Karate-do and Children

December 21, 2018

Karate-Do literally means “the way of Karate.” The two Chinese
characters making up the word Karate (空手) translate to “empty hand.”
“Kara” connotes “emptiness,” but can also mean “sky,” which
symbolically refers to the universe or nature. “Kara” also means
“absence of everything that is negative” and can mean “method” or
“means.” “Te” also refers to the means by which to live most
productively, peacefully and in harmony with each other and the

“Do,” means “way” or “path.” This emphasizes that Karate is much more
then techniques. Karate was at one time (as were other Japanese
martial arts such as Ju-Jutsu) referred to as “Karate-Jutsu.” “Jutsu”
meaning “technique” (also spelled “Jitsu” in some cases).

With all this said, in traditional Karate, it is rare for the serious
long-term student to refer to “taking Karate.” They may call it
“studying Karate-Do,” or “following the Way of Karate.” This does not
connote or suggest any religious or “cult” meanings whatsoever.

Through serious study and practice of Karate-Do, our children can gain
numerous benefits. The balance of the mind and body is always existent
while practicing Karate. Concentration is necessary, while the body
must make the physical effort. This is excellent in particular for the
brain and the central nervous system.

 Children also see and learn the natural order of progression and the
need to learn simple things first and then gradually learn things
that are more advanced. They learn the need to do basic stances, punches, kicks and blocks first without a partner, then after with a partner. A
comparison of this would be a baby having to crawl before being able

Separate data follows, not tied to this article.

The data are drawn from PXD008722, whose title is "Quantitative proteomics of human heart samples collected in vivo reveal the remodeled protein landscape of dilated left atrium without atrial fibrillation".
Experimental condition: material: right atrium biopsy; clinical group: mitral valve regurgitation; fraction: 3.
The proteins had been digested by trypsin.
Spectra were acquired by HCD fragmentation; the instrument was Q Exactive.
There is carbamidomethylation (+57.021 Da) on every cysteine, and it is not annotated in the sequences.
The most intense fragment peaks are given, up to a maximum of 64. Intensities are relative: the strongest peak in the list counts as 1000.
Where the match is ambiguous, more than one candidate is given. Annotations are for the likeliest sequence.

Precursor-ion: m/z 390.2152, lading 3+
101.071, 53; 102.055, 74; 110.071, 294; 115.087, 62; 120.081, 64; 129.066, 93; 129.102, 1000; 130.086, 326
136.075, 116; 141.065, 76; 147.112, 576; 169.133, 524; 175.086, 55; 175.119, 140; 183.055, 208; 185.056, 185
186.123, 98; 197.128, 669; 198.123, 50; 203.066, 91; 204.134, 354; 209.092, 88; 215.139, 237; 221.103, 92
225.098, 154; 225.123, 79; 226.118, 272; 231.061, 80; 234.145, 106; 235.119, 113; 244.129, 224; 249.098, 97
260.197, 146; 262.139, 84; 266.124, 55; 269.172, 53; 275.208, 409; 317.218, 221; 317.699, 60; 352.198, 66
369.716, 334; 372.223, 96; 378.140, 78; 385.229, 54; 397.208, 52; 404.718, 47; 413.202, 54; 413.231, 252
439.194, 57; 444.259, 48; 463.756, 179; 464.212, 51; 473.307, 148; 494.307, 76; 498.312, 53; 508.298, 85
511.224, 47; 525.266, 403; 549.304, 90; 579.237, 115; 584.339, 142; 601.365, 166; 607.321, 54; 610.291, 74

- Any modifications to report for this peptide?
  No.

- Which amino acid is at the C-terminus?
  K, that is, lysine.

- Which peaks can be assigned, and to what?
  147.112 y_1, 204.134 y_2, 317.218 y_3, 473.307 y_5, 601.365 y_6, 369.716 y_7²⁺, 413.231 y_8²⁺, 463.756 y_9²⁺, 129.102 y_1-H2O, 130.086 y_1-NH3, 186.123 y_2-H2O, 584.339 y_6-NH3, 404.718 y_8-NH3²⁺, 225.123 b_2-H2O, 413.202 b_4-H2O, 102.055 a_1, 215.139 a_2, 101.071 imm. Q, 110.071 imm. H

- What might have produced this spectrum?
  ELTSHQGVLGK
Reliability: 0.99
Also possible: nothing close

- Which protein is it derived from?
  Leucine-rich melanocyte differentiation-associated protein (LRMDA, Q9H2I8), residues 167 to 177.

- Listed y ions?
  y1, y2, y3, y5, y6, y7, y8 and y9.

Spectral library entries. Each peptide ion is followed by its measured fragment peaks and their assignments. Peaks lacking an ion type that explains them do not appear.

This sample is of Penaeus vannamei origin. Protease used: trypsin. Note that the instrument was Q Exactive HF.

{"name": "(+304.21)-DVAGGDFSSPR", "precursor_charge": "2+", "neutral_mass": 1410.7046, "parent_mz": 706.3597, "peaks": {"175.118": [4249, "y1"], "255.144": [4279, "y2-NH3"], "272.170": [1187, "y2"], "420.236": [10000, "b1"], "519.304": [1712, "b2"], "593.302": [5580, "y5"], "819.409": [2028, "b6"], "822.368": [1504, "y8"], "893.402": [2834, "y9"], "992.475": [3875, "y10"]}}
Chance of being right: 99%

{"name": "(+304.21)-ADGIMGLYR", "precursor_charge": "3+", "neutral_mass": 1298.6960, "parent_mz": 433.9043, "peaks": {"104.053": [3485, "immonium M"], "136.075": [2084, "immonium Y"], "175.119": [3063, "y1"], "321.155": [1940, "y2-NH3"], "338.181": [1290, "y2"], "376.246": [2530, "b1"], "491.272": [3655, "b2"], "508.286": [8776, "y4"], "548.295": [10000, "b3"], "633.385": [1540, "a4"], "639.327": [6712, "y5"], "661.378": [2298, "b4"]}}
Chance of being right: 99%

to walk, etc.

A very important aspect of Karate-Do for children is respect and learning
to get along and co-operate with others. If ever an accident happens,
children learn forgiveness based on mutual respect and learn how to
maintain friendship, maintain respect for each other and how to
continue the relationship.

 While in many sports and other activities, only the most talented get
to participate while the others sit and watch (or are left out of the
activity altogether or choose not to participate altogether due to lack of confidence) and may feel “I’m no good,” in Karate-Do everyone gets to participate regardless of ability or inability. Confidence building is of utmost importance, as are setting goals and achieving them, learning how to deal with
failure and success, and to always continue are things always present in all stages of Karate-Do, no matter how long one studies. One can practice Karate-Do during one’s youth and as a lifetime activity for a healthy, happy and productive life.

Copyright 2016


This essay is written by Doug Walsh (4th dan, Japan Karate Association), LKA Youth Program Instructor. Click here for more information on our instructors and LKA's youth classes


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